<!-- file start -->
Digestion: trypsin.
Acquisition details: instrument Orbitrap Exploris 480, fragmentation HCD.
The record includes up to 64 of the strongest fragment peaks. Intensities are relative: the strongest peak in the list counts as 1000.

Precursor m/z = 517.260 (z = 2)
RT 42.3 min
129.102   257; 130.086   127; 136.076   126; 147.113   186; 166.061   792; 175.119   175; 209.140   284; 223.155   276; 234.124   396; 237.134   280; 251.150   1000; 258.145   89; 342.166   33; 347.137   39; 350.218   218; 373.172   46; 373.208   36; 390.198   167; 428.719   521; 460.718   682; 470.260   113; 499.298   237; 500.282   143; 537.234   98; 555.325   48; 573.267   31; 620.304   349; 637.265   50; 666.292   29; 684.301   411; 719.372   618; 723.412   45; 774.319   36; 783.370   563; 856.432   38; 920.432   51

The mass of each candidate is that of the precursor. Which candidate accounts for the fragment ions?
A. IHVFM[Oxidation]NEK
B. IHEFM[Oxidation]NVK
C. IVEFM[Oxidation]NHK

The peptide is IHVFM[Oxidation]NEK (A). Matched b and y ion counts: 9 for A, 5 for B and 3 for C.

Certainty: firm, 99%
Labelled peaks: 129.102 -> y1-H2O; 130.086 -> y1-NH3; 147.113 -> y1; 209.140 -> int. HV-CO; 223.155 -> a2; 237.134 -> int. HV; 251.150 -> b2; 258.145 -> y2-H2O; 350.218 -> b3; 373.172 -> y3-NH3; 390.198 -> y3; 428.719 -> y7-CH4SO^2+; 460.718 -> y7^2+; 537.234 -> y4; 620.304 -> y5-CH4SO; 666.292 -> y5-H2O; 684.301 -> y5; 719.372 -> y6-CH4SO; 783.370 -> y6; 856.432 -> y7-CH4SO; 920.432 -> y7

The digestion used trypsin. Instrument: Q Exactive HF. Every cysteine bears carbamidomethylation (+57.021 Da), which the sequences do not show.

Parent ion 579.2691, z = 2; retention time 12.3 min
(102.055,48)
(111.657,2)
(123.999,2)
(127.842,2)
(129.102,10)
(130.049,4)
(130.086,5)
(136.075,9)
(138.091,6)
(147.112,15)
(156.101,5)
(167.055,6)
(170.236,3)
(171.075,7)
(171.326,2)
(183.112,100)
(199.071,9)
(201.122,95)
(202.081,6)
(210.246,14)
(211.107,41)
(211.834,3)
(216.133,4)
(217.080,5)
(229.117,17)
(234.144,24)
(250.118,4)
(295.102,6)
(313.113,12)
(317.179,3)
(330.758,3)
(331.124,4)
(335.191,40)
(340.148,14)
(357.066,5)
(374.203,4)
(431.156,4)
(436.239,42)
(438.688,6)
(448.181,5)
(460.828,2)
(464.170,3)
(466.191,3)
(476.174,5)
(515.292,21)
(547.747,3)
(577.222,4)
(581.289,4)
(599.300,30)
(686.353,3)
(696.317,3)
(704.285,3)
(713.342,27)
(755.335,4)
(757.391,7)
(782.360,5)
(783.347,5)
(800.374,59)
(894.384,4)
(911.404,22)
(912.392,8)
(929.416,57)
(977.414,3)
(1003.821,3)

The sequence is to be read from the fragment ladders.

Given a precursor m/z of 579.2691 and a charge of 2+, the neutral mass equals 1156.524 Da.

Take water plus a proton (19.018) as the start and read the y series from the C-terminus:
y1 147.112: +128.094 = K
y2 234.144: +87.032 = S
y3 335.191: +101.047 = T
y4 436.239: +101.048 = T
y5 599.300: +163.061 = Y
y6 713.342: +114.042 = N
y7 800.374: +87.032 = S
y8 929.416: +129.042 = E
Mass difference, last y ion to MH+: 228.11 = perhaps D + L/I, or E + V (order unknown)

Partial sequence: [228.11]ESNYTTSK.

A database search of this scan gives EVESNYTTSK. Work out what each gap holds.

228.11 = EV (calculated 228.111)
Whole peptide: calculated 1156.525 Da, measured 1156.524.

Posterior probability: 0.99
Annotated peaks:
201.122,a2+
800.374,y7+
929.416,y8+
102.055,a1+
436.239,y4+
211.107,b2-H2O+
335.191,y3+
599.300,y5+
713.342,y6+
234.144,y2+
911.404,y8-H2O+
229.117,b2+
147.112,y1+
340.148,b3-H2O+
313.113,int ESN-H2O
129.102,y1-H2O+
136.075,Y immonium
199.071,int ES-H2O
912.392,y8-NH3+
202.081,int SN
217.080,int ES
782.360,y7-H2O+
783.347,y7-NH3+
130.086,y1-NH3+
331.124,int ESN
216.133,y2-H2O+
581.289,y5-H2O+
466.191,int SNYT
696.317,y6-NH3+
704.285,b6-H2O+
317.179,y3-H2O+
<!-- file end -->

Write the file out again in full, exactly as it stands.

Digestion: trypsin.
Acquisition details: instrument Orbitrap Exploris 480, fragmentation HCD.
The record includes up to 64 of the strongest fragment peaks. Intensities are relative: the strongest peak in the list counts as 1000.

Precursor m/z = 517.260 (z = 2)
RT 42.3 min
129.102   257; 130.086   127; 136.076   126; 147.113   186; 166.061   792; 175.119   175; 209.140   284; 223.155   276; 234.124   396; 237.134   280; 251.150   1000; 258.145   89; 342.166   33; 347.137   39; 350.218   218; 373.172   46; 373.208   36; 390.198   167; 428.719   521; 460.718   682; 470.260   113; 499.298   237; 500.282   143; 537.234   98; 555.325   48; 573.267   31; 620.304   349; 637.265   50; 666.292   29; 684.301   411; 719.372   618; 723.412   45; 774.319   36; 783.370   563; 856.432   38; 920.432   51

The mass of each candidate is that of the precursor. Which candidate accounts for the fragment ions?
A. IHVFM[Oxidation]NEK
B. IHEFM[Oxidation]NVK
C. IVEFM[Oxidation]NHK

The peptide is IHVFM[Oxidation]NEK (A). Matched b and y ion counts: 9 for A, 5 for B and 3 for C.

Certainty: firm, 99%
Labelled peaks: 129.102 -> y1-H2O; 130.086 -> y1-NH3; 147.113 -> y1; 209.140 -> int. HV-CO; 223.155 -> a2; 237.134 -> int. HV; 251.150 -> b2; 258.145 -> y2-H2O; 350.218 -> b3; 373.172 -> y3-NH3; 390.198 -> y3; 428.719 -> y7-CH4SO^2+; 460.718 -> y7^2+; 537.234 -> y4; 620.304 -> y5-CH4SO; 666.292 -> y5-H2O; 684.301 -> y5; 719.372 -> y6-CH4SO; 783.370 -> y6; 856.432 -> y7-CH4SO; 920.432 -> y7

The digestion used trypsin. Instrument: Q Exactive HF. Every cysteine bears carbamidomethylation (+57.021 Da), which the sequences do not show.

Parent ion 579.2691, z = 2; retention time 12.3 min
(102.055,48)
(111.657,2)
(123.999,2)
(127.842,2)
(129.102,10)
(130.049,4)
(130.086,5)
(136.075,9)
(138.091,6)
(147.112,15)
(156.101,5)
(167.055,6)
(170.236,3)
(171.075,7)
(171.326,2)
(183.112,100)
(199.071,9)
(201.122,95)
(202.081,6)
(210.246,14)
(211.107,41)
(211.834,3)
(216.133,4)
(217.080,5)
(229.117,17)
(234.144,24)
(250.118,4)
(295.102,6)
(313.113,12)
(317.179,3)
(330.758,3)
(331.124,4)
(335.191,40)
(340.148,14)
(357.066,5)
(374.203,4)
(431.156,4)
(436.239,42)
(438.688,6)
(448.181,5)
(460.828,2)
(464.170,3)
(466.191,3)
(476.174,5)
(515.292,21)
(547.747,3)
(577.222,4)
(581.289,4)
(599.300,30)
(686.353,3)
(696.317,3)
(704.285,3)
(713.342,27)
(755.335,4)
(757.391,7)
(782.360,5)
(783.347,5)
(800.374,59)
(894.384,4)
(911.404,22)
(912.392,8)
(929.416,57)
(977.414,3)
(1003.821,3)

The sequence is to be read from the fragment ladders.

Given a precursor m/z of 579.2691 and a charge of 2+, the neutral mass equals 1156.524 Da.

Take water plus a proton (19.018) as the start and read the y series from the C-terminus:
y1 147.112: +128.094 = K
y2 234.144: +87.032 = S
y3 335.191: +101.047 = T
y4 436.239: +101.048 = T
y5 599.300: +163.061 = Y
y6 713.342: +114.042 = N
y7 800.374: +87.032 = S
y8 929.416: +129.042 = E
Mass difference, last y ion to MH+: 228.11 = perhaps D + L/I, or E + V (order unknown)

Partial sequence: [228.11]ESNYTTSK.

A database search of this scan gives EVESNYTTSK. Work out what each gap holds.

228.11 = EV (calculated 228.111)
Whole peptide: calculated 1156.525 Da, measured 1156.524.

Posterior probability: 0.99
Annotated peaks:
201.122,a2+
800.374,y7+
929.416,y8+
102.055,a1+
436.239,y4+
211.107,b2-H2O+
335.191,y3+
599.300,y5+
713.342,y6+
234.144,y2+
911.404,y8-H2O+
229.117,b2+
147.112,y1+
340.148,b3-H2O+
313.113,int ESN-H2O
129.102,y1-H2O+
136.075,Y immonium
199.071,int ES-H2O
912.392,y8-NH3+
202.081,int SN
217.080,int ES
782.360,y7-H2O+
783.347,y7-NH3+
130.086,y1-NH3+
331.124,int ESN
216.133,y2-H2O+
581.289,y5-H2O+
466.191,int SNYT
696.317,y6-NH3+
704.285,b6-H2O+
317.179,y3-H2O+